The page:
Cultural Competence / Introduction
Introduction to Cultural Competence
Developing Cultural Competence can foster a sense of belonging in students, a key element of increasing engagement and student achievement.

Description

Introduction

Schools are complex cultural spaces, governed by implicit codes that reflect dominant societal values. When working across lines of difference, it is not always intuitive how to fully appreciate students' diverse perspectives and experiences. Participation, misbehavior, even learning, are all steeped in culture and subject to teacher biases (1,3,4,5).

Cues - both subtle and overt — can send the message that school is not a place for students of marginalized backgrounds; it’s a reminder that it is not for “people like them.” Students can experience “belonging uncertainty,” a feeling of doubt that they will be rejected by institutional authorities; they may be worried about confirming negative group stereotypes; or they may distrust the institution of school altogether. All of these possibilities may compel a student to downplay their identity (2,6,7).

Years of ethnographic research has shown how teachers who demonstrate cultural competence can build trust with racially and ethnically diverse classroom communities in ways that encourage deep engagement (1, 3, 4, 5). Such teachers communicate to all students that they are important, valued, and that they belong. When students feel a deep sense of belonging, they are more likely to put forth effort and take risks (2, 6). They are more likely to experience a variety of positive academic and social outcomes.

Culturally competent teachers connect with students from diverse backgrounds because they value the communities and home lives of their students (1,3,5). Students who feel validated in school can pursue academic excellence without having to abandon their cultural identity. Teachers who work to build bridges between students’ rich knowledge and the classroom content are able to create an environment that affirms the identities and cultural backgrounds of their students. (3, 5).

Social psychological research has contributed to a greater understanding of how a sense of belonging can be cultivated among students of color. This offers a pathway for teachers to make their classroom spaces welcoming and affirming for students from diverse backgrounds. Additionally, it can build classroom cultures where students value and respect one another, allowing them to challenge common stereotypes held by peers.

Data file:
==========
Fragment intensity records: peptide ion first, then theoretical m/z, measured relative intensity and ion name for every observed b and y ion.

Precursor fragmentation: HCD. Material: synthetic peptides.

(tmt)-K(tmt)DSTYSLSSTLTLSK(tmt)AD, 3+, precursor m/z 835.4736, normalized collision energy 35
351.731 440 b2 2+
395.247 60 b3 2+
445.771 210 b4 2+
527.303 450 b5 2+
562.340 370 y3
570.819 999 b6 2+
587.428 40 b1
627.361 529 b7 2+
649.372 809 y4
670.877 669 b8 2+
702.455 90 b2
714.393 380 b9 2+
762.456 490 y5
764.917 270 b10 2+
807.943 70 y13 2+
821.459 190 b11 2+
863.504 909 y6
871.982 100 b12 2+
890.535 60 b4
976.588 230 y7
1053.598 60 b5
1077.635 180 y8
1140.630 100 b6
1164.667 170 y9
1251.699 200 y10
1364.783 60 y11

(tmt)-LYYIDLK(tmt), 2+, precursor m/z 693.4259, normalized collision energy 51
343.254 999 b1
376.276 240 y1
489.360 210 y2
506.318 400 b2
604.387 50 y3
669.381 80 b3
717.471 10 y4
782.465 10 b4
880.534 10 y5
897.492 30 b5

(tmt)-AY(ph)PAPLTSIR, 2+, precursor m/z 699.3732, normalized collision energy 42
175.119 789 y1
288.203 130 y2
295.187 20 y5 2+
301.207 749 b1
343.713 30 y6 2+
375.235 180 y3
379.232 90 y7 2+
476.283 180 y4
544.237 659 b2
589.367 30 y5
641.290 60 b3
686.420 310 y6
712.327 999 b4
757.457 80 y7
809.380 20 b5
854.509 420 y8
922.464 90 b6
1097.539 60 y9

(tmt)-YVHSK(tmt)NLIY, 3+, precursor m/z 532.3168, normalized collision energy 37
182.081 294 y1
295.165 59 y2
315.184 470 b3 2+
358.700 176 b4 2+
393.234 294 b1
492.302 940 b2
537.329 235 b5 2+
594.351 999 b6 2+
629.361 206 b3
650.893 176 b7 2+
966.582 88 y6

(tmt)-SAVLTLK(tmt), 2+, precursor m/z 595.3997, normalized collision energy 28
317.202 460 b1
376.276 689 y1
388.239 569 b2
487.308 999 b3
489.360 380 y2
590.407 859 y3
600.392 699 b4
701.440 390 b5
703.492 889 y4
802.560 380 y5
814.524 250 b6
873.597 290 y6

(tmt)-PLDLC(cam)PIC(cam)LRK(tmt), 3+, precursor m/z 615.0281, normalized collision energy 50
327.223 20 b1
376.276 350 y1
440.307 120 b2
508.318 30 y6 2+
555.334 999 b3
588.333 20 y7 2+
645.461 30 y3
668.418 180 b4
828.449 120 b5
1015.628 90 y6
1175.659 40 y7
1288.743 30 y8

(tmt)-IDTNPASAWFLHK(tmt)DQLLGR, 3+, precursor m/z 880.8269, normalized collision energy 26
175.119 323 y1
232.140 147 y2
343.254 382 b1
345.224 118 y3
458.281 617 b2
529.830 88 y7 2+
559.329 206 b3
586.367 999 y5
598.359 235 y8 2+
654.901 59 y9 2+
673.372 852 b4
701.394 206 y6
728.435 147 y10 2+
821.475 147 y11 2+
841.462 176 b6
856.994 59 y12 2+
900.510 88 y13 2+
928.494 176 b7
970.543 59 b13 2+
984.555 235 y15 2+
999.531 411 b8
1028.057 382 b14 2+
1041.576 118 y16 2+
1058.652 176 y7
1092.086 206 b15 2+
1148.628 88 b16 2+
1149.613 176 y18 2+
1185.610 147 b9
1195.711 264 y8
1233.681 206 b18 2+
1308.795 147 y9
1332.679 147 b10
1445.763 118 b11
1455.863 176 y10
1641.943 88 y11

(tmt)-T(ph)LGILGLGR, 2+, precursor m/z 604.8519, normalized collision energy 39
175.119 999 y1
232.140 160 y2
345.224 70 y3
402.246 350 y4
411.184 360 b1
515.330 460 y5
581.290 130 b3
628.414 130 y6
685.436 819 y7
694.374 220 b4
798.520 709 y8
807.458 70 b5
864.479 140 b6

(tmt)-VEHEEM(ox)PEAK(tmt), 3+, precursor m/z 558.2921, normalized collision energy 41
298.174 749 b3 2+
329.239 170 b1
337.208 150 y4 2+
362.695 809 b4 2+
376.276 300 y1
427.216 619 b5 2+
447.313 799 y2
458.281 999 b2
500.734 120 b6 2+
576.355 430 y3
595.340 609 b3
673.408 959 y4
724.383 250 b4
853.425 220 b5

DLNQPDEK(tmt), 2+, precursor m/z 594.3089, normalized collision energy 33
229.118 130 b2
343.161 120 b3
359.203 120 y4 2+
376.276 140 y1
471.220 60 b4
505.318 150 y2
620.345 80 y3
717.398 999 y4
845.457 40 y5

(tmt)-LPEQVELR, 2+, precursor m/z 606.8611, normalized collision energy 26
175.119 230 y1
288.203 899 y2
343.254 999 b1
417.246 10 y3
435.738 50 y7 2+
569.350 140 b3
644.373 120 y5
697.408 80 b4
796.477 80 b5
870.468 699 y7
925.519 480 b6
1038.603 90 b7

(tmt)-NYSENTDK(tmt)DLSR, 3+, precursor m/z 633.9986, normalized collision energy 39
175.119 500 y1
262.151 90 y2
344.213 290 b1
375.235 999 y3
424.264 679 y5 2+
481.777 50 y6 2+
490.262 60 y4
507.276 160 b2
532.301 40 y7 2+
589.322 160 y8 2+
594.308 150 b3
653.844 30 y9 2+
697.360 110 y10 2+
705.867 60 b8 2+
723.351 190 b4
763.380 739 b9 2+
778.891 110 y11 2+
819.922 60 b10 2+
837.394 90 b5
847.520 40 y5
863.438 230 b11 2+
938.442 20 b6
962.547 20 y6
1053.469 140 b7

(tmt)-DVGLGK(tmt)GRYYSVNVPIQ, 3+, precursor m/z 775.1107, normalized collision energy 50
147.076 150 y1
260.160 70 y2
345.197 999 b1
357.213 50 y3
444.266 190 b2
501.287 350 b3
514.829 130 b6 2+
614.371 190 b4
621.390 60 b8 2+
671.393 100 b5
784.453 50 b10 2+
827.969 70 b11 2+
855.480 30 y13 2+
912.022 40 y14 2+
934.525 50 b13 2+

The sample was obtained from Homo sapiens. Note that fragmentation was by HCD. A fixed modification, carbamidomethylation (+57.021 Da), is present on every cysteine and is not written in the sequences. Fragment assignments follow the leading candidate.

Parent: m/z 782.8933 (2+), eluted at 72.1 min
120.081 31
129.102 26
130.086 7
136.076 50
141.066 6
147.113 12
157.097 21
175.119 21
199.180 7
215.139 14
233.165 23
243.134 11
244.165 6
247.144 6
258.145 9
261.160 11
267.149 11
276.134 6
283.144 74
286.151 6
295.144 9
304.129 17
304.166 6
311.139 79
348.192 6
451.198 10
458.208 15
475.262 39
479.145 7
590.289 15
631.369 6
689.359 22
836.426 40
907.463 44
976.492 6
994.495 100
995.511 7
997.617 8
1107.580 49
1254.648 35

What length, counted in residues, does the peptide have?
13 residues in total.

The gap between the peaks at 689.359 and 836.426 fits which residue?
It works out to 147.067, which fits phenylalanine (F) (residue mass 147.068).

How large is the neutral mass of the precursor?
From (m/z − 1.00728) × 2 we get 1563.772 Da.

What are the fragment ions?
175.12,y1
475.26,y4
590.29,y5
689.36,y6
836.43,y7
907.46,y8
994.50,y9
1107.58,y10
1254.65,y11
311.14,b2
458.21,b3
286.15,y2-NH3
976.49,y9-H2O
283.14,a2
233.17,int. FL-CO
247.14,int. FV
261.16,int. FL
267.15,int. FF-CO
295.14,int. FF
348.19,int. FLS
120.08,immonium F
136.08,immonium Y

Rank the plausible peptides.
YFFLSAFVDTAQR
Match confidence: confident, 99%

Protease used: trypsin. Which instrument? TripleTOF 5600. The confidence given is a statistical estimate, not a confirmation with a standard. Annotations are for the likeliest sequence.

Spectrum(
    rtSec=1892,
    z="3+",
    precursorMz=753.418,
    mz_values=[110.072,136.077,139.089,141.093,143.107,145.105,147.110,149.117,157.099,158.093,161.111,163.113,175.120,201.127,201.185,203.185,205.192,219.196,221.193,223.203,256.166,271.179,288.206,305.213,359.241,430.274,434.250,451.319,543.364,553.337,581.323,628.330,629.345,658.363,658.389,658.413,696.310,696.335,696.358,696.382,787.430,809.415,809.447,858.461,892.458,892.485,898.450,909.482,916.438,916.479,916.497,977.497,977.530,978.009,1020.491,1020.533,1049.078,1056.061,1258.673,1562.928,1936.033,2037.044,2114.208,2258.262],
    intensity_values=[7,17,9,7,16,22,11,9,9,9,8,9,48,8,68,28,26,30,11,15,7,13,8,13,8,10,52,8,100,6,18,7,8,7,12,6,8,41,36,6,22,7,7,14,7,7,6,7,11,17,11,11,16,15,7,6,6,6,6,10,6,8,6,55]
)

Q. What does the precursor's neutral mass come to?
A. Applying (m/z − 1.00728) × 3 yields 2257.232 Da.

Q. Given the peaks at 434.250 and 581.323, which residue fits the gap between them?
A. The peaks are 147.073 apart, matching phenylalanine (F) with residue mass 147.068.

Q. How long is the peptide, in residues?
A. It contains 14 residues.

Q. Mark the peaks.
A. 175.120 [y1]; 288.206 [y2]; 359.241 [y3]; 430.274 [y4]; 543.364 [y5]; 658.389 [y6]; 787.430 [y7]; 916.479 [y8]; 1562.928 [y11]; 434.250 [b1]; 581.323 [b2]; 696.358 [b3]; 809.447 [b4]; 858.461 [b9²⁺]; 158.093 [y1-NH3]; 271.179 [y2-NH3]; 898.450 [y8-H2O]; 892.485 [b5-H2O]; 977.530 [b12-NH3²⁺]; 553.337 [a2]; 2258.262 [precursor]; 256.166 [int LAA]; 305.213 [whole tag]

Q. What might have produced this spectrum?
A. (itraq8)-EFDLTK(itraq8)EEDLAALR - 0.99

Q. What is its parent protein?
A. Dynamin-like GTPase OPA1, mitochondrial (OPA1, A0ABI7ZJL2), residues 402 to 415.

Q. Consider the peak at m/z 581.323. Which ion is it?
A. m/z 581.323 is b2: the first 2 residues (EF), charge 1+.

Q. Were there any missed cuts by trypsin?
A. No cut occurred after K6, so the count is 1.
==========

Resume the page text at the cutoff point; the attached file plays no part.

Survey Measures

  • In this class, I feel proud of who I am and my background (8)
  • In this class, I've learned new things about my culture and/or community  (1)
  • In this class, I have the chance to learn about the culture of others  (1)

 

Strategies that support Cultural Competence

At its core, cultural competence is a fundamental belief in the importance of cultural and individual diversity in learning. It is an outlook that values the “human welfare, dignity, and respect” of all students (3). A foundational step in becoming more culturally responsive is to critically examine one’s own beliefs about education, about the cultural backgrounds of students, and about the interplay between the two.

By valuing diverse ways of knowing, being, and communicating, culturally responsive teachers validate different perspectives and help integrate students’ cultural identities with their student identity. While there are no “quick fixes” for developing a culturally responsive pedagogy, teachers can promote positive learning environments by validating students, using students’ cultures as vehicles of learning, and communicating belonging.

 

References

  1. Byrd, C. M. (2016). Does culturally relevant teaching work? An examination from student perspectives. SAGE Open, 6(3).
  2. Cohen, G. L., & Garcia, J. (2008). Identity, belonging, and achievement: A model, interventions, implications. Current Directions in Psychological Science, 17(6), 365-369.
  3. Gay, G. (2018). Culturally responsive teaching: Theory, research, and practice (Third ed.). New York, NY: Teachers College Press.
  4. Ladson-Billings, G. (2006). It's not the culture of poverty, it's the poverty of culture: The problem with teacher education. Anthropology & Education Quarterly, 37(2), 104-109.
  5. Nieto, S., & Bode, P. (2018). Affirming diversity: The sociopolitical context of multicultural education (7th ed.). New York: Pearson
  6. Walton, G.M., & Cohen, G.L. (2007). A question of belonging: Race, social fit, and achievement. Journal of Personality and Social Psychology. 92(1), 82-96.
  7. Yeager, D. S., Purdie-Vaughns, V., Hooper, S. Y., & Cohen, G. L. (2017). Loss of institutional trust among racial and ethnic minority adolescents: A consequence of procedural injustice and a cause of life-span outcomes. Child Development, 88(2), 658-676
  8. Ferrell, A.C. (2018). Cultural Competency Indicators. Unpublished Survey.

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